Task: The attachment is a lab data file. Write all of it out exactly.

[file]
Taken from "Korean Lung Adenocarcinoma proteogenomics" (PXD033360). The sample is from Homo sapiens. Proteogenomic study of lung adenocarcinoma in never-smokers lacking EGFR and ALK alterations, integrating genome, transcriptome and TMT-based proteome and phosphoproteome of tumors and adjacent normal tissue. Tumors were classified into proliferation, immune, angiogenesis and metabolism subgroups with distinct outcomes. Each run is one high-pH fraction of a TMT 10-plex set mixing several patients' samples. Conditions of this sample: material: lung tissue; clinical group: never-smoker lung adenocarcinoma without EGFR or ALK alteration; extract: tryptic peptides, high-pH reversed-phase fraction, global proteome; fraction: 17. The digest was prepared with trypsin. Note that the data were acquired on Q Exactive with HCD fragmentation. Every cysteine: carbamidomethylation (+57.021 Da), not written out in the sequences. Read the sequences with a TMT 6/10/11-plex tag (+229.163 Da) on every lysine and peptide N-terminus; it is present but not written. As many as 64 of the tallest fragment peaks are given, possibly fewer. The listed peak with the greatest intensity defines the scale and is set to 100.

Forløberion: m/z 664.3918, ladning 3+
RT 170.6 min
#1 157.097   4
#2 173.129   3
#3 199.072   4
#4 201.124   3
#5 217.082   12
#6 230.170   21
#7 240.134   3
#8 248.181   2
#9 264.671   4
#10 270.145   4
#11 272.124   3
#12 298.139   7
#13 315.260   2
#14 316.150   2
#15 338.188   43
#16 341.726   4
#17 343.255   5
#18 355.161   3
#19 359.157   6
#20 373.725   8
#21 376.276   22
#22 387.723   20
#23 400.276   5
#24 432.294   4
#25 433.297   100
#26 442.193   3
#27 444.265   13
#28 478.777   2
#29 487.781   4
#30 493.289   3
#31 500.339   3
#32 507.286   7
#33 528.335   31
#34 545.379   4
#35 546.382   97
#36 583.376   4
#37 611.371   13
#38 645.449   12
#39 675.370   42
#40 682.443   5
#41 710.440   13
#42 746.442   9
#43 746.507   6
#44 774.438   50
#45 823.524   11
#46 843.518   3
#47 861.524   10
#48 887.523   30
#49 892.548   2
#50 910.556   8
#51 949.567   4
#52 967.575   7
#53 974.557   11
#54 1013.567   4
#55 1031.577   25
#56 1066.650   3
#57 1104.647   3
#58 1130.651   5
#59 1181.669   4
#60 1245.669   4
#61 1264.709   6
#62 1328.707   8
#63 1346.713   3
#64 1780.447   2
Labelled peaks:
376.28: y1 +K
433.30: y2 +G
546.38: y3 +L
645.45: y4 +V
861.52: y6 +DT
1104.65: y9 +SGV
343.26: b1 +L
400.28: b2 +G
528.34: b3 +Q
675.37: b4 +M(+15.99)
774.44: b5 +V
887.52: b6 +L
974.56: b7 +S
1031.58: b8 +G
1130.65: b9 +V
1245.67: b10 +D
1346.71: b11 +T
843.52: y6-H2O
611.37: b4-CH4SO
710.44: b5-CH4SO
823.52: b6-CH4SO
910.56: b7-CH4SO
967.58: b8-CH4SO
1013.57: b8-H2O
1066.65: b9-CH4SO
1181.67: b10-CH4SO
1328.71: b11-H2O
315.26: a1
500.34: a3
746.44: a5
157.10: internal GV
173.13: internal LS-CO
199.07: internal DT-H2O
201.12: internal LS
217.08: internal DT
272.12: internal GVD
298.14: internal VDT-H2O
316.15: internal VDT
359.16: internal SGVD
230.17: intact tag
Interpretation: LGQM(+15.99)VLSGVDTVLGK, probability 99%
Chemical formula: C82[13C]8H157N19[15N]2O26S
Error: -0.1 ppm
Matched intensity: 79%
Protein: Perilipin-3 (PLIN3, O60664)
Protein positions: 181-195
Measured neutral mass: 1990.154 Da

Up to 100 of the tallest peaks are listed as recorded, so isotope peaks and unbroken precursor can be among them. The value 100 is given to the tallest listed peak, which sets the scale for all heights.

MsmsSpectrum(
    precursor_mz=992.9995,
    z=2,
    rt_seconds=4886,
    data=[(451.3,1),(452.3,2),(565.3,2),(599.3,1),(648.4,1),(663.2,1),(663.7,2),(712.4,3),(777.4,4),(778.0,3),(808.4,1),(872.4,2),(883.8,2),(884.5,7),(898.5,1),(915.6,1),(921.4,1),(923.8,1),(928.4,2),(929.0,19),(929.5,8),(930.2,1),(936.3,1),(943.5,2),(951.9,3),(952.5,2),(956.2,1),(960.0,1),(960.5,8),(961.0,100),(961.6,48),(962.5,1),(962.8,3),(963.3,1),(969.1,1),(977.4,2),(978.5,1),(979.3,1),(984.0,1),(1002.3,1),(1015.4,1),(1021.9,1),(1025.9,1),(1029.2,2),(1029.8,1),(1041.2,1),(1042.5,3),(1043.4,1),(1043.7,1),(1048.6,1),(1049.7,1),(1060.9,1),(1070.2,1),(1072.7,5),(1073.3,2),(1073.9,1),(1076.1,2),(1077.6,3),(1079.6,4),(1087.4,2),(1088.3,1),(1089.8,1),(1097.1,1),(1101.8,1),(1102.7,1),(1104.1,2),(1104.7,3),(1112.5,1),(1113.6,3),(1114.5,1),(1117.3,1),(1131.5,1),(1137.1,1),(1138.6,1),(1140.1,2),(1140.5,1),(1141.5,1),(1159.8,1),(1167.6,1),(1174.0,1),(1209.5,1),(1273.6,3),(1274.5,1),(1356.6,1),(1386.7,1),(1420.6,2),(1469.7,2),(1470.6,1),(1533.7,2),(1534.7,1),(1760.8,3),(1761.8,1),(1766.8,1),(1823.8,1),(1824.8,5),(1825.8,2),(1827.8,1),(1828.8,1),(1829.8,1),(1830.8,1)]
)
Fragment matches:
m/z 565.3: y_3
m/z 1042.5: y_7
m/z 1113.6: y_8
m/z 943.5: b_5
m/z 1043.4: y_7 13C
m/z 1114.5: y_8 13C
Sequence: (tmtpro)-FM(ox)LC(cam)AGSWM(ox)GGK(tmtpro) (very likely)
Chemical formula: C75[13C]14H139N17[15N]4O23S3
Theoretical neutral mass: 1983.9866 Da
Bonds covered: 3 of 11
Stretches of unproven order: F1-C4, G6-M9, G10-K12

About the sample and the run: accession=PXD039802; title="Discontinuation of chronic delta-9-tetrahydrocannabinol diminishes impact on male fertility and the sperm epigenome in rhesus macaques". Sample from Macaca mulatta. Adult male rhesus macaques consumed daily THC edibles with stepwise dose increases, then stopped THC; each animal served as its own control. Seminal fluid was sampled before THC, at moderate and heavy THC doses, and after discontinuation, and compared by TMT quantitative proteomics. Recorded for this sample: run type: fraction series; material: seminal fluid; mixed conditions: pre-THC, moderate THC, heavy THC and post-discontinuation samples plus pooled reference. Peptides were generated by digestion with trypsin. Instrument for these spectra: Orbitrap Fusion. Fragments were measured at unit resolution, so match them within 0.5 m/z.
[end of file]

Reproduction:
Taken from "Korean Lung Adenocarcinoma proteogenomics" (PXD033360). The sample is from Homo sapiens. Proteogenomic study of lung adenocarcinoma in never-smokers lacking EGFR and ALK alterations, integrating genome, transcriptome and TMT-based proteome and phosphoproteome of tumors and adjacent normal tissue. Tumors were classified into proliferation, immune, angiogenesis and metabolism subgroups with distinct outcomes. Each run is one high-pH fraction of a TMT 10-plex set mixing several patients' samples. Conditions of this sample: material: lung tissue; clinical group: never-smoker lung adenocarcinoma without EGFR or ALK alteration; extract: tryptic peptides, high-pH reversed-phase fraction, global proteome; fraction: 17. The digest was prepared with trypsin. Note that the data were acquired on Q Exactive with HCD fragmentation. Every cysteine: carbamidomethylation (+57.021 Da), not written out in the sequences. Read the sequences with a TMT 6/10/11-plex tag (+229.163 Da) on every lysine and peptide N-terminus; it is present but not written. As many as 64 of the tallest fragment peaks are given, possibly fewer. The listed peak with the greatest intensity defines the scale and is set to 100.

Forløberion: m/z 664.3918, ladning 3+
RT 170.6 min
#1 157.097   4
#2 173.129   3
#3 199.072   4
#4 201.124   3
#5 217.082   12
#6 230.170   21
#7 240.134   3
#8 248.181   2
#9 264.671   4
#10 270.145   4
#11 272.124   3
#12 298.139   7
#13 315.260   2
#14 316.150   2
#15 338.188   43
#16 341.726   4
#17 343.255   5
#18 355.161   3
#19 359.157   6
#20 373.725   8
#21 376.276   22
#22 387.723   20
#23 400.276   5
#24 432.294   4
#25 433.297   100
#26 442.193   3
#27 444.265   13
#28 478.777   2
#29 487.781   4
#30 493.289   3
#31 500.339   3
#32 507.286   7
#33 528.335   31
#34 545.379   4
#35 546.382   97
#36 583.376   4
#37 611.371   13
#38 645.449   12
#39 675.370   42
#40 682.443   5
#41 710.440   13
#42 746.442   9
#43 746.507   6
#44 774.438   50
#45 823.524   11
#46 843.518   3
#47 861.524   10
#48 887.523   30
#49 892.548   2
#50 910.556   8
#51 949.567   4
#52 967.575   7
#53 974.557   11
#54 1013.567   4
#55 1031.577   25
#56 1066.650   3
#57 1104.647   3
#58 1130.651   5
#59 1181.669   4
#60 1245.669   4
#61 1264.709   6
#62 1328.707   8
#63 1346.713   3
#64 1780.447   2
Labelled peaks:
376.28: y1 +K
433.30: y2 +G
546.38: y3 +L
645.45: y4 +V
861.52: y6 +DT
1104.65: y9 +SGV
343.26: b1 +L
400.28: b2 +G
528.34: b3 +Q
675.37: b4 +M(+15.99)
774.44: b5 +V
887.52: b6 +L
974.56: b7 +S
1031.58: b8 +G
1130.65: b9 +V
1245.67: b10 +D
1346.71: b11 +T
843.52: y6-H2O
611.37: b4-CH4SO
710.44: b5-CH4SO
823.52: b6-CH4SO
910.56: b7-CH4SO
967.58: b8-CH4SO
1013.57: b8-H2O
1066.65: b9-CH4SO
1181.67: b10-CH4SO
1328.71: b11-H2O
315.26: a1
500.34: a3
746.44: a5
157.10: internal GV
173.13: internal LS-CO
199.07: internal DT-H2O
201.12: internal LS
217.08: internal DT
272.12: internal GVD
298.14: internal VDT-H2O
316.15: internal VDT
359.16: internal SGVD
230.17: intact tag
Interpretation: LGQM(+15.99)VLSGVDTVLGK, probability 99%
Chemical formula: C82[13C]8H157N19[15N]2O26S
Error: -0.1 ppm
Matched intensity: 79%
Protein: Perilipin-3 (PLIN3, O60664)
Protein positions: 181-195
Measured neutral mass: 1990.154 Da

Up to 100 of the tallest peaks are listed as recorded, so isotope peaks and unbroken precursor can be among them. The value 100 is given to the tallest listed peak, which sets the scale for all heights.

MsmsSpectrum(
    precursor_mz=992.9995,
    z=2,
    rt_seconds=4886,
    data=[(451.3,1),(452.3,2),(565.3,2),(599.3,1),(648.4,1),(663.2,1),(663.7,2),(712.4,3),(777.4,4),(778.0,3),(808.4,1),(872.4,2),(883.8,2),(884.5,7),(898.5,1),(915.6,1),(921.4,1),(923.8,1),(928.4,2),(929.0,19),(929.5,8),(930.2,1),(936.3,1),(943.5,2),(951.9,3),(952.5,2),(956.2,1),(960.0,1),(960.5,8),(961.0,100),(961.6,48),(962.5,1),(962.8,3),(963.3,1),(969.1,1),(977.4,2),(978.5,1),(979.3,1),(984.0,1),(1002.3,1),(1015.4,1),(1021.9,1),(1025.9,1),(1029.2,2),(1029.8,1),(1041.2,1),(1042.5,3),(1043.4,1),(1043.7,1),(1048.6,1),(1049.7,1),(1060.9,1),(1070.2,1),(1072.7,5),(1073.3,2),(1073.9,1),(1076.1,2),(1077.6,3),(1079.6,4),(1087.4,2),(1088.3,1),(1089.8,1),(1097.1,1),(1101.8,1),(1102.7,1),(1104.1,2),(1104.7,3),(1112.5,1),(1113.6,3),(1114.5,1),(1117.3,1),(1131.5,1),(1137.1,1),(1138.6,1),(1140.1,2),(1140.5,1),(1141.5,1),(1159.8,1),(1167.6,1),(1174.0,1),(1209.5,1),(1273.6,3),(1274.5,1),(1356.6,1),(1386.7,1),(1420.6,2),(1469.7,2),(1470.6,1),(1533.7,2),(1534.7,1),(1760.8,3),(1761.8,1),(1766.8,1),(1823.8,1),(1824.8,5),(1825.8,2),(1827.8,1),(1828.8,1),(1829.8,1),(1830.8,1)]
)
Fragment matches:
m/z 565.3: y_3
m/z 1042.5: y_7
m/z 1113.6: y_8
m/z 943.5: b_5
m/z 1043.4: y_7 13C
m/z 1114.5: y_8 13C
Sequence: (tmtpro)-FM(ox)LC(cam)AGSWM(ox)GGK(tmtpro) (very likely)
Chemical formula: C75[13C]14H139N17[15N]4O23S3
Theoretical neutral mass: 1983.9866 Da
Bonds covered: 3 of 11
Stretches of unproven order: F1-C4, G6-M9, G10-K12

About the sample and the run: accession=PXD039802; title="Discontinuation of chronic delta-9-tetrahydrocannabinol diminishes impact on male fertility and the sperm epigenome in rhesus macaques". Sample from Macaca mulatta. Adult male rhesus macaques consumed daily THC edibles with stepwise dose increases, then stopped THC; each animal served as its own control. Seminal fluid was sampled before THC, at moderate and heavy THC doses, and after discontinuation, and compared by TMT quantitative proteomics. Recorded for this sample: run type: fraction series; material: seminal fluid; mixed conditions: pre-THC, moderate THC, heavy THC and post-discontinuation samples plus pooled reference. Peptides were generated by digestion with trypsin. Instrument for these spectra: Orbitrap Fusion. Fragments were measured at unit resolution, so match them within 0.5 m/z.